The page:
Distributional Consequences and Regulatory Analysis

46 Pages Posted: 27 Sep 2021 Last revised: 22 Apr 2022

See all articles by Richard L. Revesz

Richard L. Revesz

New York University School of Law

Samantha Yi

New York University (NYU), School of Law

Date Written: September 20, 2021

Abstract

Distributional analysis has been a formal part of the regulatory state since 1993, when President Clinton directed agencies to consider the distributional consequences of significant regulations alongside the cost-benefit analysis of these regulations. President Obama reaffirmed and somewhat expanded this commitment. And both Presidents Clinton and Obama expressed particular concerns with distributional consequences in the environmental area, underscoring their respective commitments to environmental justice. Despite the undoubtedly good intentions embodied in these pronouncements, the analysis of the distributional consequences of regulation has never gotten off the ground. Unlike cost-benefit analysis, it has not become a meaningful part of the analysis of regulatory consequences.

In his first day in office, President Biden issued a Presidential Memorandum on Modernizing Regulatory Review, which calls on the Office of Management and Budget to propose procedures for analyzing the distributional consequences of regulations. This Article focuses on what it would take for the Biden effort to succeed where the Clinton and Obama efforts failed. In particular, agencies will need to be provided with clear guidance on the methodologies used to conduct distributional analysis. The lack of a standardized approach is part of the reason that the prior efforts were doomed. Moreover, agencies will need to take seriously the already existing requirement, so far honored only in the breach, of analyzing the distributional consequences of different regulatory alternatives. Otherwise, they will never be in a position to answer the key question in this area: when are the better distributional consequences of one alternative sufficient to overcome another alternative’s higher net benefits?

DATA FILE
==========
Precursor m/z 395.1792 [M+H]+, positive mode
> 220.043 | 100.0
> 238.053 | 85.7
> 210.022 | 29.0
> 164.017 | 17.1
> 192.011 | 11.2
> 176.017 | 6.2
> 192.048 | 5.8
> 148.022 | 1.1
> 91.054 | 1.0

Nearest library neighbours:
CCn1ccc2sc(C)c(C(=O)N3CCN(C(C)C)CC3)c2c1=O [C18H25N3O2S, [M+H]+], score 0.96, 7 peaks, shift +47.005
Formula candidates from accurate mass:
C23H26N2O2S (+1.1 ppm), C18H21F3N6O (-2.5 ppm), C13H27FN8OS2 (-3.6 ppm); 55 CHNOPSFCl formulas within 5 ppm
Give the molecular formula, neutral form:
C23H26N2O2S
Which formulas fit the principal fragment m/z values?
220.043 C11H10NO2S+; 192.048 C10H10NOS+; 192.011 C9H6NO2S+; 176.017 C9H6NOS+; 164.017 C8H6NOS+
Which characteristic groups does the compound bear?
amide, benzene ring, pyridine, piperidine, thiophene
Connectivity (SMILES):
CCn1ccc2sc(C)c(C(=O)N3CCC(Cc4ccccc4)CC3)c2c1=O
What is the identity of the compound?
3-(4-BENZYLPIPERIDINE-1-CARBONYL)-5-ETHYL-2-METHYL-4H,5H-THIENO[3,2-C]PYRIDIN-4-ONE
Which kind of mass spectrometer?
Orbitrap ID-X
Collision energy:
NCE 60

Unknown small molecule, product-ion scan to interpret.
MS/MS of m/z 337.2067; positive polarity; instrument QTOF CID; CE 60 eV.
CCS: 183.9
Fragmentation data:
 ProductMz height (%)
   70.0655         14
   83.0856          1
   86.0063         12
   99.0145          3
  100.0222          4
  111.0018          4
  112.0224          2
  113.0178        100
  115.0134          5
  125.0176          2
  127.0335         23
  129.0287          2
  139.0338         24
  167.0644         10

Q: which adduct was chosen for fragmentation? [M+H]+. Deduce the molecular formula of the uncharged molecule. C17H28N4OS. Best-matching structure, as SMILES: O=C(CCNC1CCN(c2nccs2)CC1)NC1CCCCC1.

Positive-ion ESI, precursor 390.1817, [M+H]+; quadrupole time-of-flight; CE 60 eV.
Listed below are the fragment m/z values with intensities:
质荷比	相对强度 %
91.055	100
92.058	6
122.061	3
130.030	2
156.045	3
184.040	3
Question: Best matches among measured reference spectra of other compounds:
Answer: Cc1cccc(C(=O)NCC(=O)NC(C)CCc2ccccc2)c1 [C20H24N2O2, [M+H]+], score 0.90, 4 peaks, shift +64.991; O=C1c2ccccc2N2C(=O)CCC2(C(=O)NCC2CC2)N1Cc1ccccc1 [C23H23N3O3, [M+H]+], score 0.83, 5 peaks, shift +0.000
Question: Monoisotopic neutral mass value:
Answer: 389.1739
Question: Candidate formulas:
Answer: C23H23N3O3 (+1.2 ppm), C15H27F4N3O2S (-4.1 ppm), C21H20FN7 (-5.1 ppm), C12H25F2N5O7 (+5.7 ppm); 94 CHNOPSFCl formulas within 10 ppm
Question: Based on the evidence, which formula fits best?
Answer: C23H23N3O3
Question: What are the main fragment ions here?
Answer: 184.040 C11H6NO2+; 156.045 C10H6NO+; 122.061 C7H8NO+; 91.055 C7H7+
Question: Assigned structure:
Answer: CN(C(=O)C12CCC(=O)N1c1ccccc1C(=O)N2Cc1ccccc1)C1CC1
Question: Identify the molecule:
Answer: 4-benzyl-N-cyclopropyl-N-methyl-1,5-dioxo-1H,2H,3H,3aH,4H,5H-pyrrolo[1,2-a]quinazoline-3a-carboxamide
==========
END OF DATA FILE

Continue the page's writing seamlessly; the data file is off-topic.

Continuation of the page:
Keywords: Environmental law, environmental justice, administrative law, regulatory policy

JEL Classification: K2, K23, K3, K32

Suggested Citation

Revesz, Richard L. and Yi, Samantha, Distributional Consequences and Regulatory Analysis (September 20, 2021). 52 Environmental Law 53 (2022), NYU School of Law, Public Law Research Paper No. 21-44, Available at SSRN: https://ssrn.com/abstract=3927277

Richard L. Revesz (Contact Author)

New York University School of Law ( email )

40 Washington Square South
New York, NY 10012-1099
United States
212-998-6185 (Phone)
212-995-4590 (Fax)

Samantha Yi

New York University (NYU), School of Law ( email )

New York, NY
United States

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